I remember a couple of years back, a lecturer of my entrepreneurship module once told us that if you stay still long enough in an environment (be it at work, your hobby or any organisation), you start to see the opportunities. Many people out there aren’t privy to that level of patience. But if you will allow yourself to be a wallflower slightly longer than you’re used to, you’ll begin to spot the opportunities.
I found that advice to be incredibly useful and insightful not merely because of it’s superficial logic, but rather I was in the presence of someone who actually practices what he preaches. This is in stark contrast to the many lecturers in Singaporean higher education institutions, where it’s common to find a lecturer/professor teaching young people a social media course while they themselves are neither a producer or consumer of social media. Undergraduate studies are full of contradictions.
This week as I continue my journey as a venture builder, I was reminded of my entrepreneurship lecturer’s advice and I realised that there was an underlying element that was missing. Well, not so much missing but one that he assumed everyone would have. And that was a keen attention to detail.
The reminder to not only look at the broad strokes, but to delve deep into the nitty gritty details was evident through our meetings. I was put into situations where I was forced to slow down and think deeply, often using my imagination of the process to see every miniscule movement.
This underlying superpower shortens the time in which you have to stay still in order to catch the opportunities that come your way. It’s kind of like being an octopus with 8 limbs competing with an octopus of the same size with only 2 limbs. Which one would catch more prey in the same location? The answer is pretty obvious.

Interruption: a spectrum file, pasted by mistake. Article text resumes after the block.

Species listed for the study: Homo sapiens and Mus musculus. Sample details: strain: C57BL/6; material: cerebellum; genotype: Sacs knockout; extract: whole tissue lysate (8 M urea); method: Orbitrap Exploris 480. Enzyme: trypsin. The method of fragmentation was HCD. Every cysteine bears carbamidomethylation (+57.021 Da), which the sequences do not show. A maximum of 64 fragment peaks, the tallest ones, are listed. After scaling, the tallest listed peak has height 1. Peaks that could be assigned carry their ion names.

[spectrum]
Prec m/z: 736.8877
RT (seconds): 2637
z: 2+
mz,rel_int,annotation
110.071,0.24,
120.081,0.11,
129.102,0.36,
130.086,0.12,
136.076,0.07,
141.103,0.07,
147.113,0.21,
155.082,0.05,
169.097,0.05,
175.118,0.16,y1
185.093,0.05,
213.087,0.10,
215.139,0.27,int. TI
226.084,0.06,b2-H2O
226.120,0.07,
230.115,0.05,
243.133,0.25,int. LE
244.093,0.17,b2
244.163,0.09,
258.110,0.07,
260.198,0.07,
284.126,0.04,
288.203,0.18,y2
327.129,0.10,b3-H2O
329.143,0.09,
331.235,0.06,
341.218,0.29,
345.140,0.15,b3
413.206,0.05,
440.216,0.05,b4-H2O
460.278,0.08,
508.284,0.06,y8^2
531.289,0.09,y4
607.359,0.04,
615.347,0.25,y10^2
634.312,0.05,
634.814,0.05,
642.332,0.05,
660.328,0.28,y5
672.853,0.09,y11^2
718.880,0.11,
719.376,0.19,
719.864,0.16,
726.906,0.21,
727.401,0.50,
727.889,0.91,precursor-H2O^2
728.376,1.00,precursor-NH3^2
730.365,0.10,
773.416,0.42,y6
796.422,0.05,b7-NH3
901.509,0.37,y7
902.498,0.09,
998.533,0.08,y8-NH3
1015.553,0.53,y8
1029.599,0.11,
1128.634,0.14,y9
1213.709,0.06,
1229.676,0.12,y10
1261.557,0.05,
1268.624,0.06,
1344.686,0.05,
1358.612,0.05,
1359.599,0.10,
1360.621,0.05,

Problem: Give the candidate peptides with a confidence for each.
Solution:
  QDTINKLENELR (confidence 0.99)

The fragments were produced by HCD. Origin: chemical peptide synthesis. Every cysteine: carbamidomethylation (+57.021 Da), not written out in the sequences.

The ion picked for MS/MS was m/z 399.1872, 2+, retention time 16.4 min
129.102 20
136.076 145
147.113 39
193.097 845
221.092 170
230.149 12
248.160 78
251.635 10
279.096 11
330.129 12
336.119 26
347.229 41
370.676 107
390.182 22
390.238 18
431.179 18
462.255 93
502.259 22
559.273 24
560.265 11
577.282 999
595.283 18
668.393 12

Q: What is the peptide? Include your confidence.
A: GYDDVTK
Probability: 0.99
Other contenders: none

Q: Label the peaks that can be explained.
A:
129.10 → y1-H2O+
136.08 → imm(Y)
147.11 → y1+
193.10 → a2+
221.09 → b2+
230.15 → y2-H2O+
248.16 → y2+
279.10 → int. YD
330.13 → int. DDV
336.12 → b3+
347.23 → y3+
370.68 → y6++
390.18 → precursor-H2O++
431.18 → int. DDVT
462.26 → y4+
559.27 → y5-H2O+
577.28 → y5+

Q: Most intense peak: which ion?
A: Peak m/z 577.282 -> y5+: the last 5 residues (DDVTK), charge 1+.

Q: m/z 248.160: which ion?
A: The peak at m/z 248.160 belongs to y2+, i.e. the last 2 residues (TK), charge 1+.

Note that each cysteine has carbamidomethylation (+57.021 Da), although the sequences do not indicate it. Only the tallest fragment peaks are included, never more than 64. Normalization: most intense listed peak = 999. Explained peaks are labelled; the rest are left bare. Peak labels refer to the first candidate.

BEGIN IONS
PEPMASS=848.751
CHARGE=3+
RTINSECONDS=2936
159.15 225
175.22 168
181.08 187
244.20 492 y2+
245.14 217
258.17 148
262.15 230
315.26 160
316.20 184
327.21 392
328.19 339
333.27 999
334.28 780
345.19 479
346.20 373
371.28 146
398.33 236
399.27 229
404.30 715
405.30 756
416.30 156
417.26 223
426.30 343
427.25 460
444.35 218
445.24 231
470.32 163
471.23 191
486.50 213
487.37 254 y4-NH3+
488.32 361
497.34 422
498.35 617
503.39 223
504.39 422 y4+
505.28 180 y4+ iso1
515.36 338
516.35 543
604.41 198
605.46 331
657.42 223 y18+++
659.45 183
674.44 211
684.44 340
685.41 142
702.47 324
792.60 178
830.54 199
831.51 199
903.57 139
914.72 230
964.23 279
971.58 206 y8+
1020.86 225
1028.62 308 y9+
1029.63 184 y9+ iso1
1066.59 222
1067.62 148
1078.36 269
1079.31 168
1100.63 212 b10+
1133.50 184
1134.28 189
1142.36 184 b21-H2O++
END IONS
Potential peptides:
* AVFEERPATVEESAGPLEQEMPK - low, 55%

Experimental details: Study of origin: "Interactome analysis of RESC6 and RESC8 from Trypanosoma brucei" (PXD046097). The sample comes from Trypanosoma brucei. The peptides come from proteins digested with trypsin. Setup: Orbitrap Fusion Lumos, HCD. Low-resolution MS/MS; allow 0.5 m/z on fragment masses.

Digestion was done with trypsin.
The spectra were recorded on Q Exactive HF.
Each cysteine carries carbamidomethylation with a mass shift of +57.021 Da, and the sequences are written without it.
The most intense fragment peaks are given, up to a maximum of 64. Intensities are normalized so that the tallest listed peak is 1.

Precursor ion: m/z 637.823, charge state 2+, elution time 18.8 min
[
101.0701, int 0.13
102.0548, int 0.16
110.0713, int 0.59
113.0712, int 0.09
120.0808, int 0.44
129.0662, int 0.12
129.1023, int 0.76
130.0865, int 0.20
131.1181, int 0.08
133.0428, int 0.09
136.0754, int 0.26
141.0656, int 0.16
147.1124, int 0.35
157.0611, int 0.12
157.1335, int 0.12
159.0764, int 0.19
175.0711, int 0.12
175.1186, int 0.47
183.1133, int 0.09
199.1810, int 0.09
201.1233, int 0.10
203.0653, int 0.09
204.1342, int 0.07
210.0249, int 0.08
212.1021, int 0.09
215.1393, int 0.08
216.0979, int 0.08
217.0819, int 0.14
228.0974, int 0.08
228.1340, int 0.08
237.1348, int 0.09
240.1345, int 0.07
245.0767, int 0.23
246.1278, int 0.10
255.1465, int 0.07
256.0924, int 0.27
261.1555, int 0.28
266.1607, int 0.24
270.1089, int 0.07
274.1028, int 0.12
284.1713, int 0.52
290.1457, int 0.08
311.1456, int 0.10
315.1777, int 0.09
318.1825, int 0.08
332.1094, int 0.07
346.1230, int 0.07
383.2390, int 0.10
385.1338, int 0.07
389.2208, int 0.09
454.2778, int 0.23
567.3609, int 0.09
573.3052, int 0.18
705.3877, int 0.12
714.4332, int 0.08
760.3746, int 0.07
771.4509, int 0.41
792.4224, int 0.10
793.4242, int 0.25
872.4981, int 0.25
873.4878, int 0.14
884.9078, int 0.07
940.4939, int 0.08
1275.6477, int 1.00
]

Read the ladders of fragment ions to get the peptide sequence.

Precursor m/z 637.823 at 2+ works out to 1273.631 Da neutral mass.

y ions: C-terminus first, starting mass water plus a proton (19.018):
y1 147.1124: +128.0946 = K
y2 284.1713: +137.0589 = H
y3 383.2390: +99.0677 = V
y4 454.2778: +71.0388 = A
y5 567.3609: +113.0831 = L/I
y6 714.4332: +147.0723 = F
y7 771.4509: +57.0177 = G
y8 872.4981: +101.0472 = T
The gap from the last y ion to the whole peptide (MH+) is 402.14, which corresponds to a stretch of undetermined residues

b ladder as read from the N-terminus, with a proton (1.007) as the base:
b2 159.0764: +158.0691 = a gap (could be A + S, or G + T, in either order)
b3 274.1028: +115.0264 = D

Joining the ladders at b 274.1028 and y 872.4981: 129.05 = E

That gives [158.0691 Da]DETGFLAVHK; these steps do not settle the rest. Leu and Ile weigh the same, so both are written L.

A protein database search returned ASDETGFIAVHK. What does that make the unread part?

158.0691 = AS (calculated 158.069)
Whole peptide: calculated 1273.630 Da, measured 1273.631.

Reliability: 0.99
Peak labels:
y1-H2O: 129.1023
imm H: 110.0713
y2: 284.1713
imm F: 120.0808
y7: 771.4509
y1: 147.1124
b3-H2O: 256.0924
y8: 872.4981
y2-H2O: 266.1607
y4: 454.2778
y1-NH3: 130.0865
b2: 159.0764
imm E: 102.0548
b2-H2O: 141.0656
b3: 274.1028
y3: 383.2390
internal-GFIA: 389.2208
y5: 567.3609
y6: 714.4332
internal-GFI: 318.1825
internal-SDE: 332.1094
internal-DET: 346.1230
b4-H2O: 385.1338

A mentor once told me, you don’t create traffic. Traffic is already there, it has always been there. So what you need to do is find streams of traffic and just step in front of it. That’s how you put your products and services in front of people.
I believe the same principles apply for opportunities in entrepreneurship. These opportunities or problems have always existed, you just need to put yourself in the right environment and be attentive enough to catch them as they present themselves.
This week as we went through our weekly progress check-ins, our mentor Edward showed us a information memorandum from a property that surfaced. He showed us the level of detail that the memorandum had to have. It was incredible! The amount of information that the seller had on the property was overwhelming, almost 50+ pages of charts, numbers and analyses.
And even then, he would only take 60% of that information for what it truly was; it was a 50 page glorified brochure. Of course, that’s besides the point. The point here is that the seller had done his/her utmost due diligence in presenting the data as detailed as possible.
The caution being made here is that if you’re selling anything to anyone, be it investments, services or you’re trying to get an investment from someone, the level of detail required is immense. If you do not show your attention to detail and your fundamentals, you’re going to be found out … quick.
The repercussions range from losing the investment, to getting yourself embroiled in a legal battle because you failed to advice your customers appropriately.
John Maxwell likens leaders to navigators. John defines navigators as people who see the destination and know exactly how to get there. He then lists down 3 important abilities that a navigator must possess or acquire.
- Leaders must see further than others
- Leaders must see more than others see
- Leaders see before others see
And so, if we are to be successful entrepreneurs or leaders in our respective fields, we need to be in love with the details …
Because the pitfalls and the opportunities both lie in the details.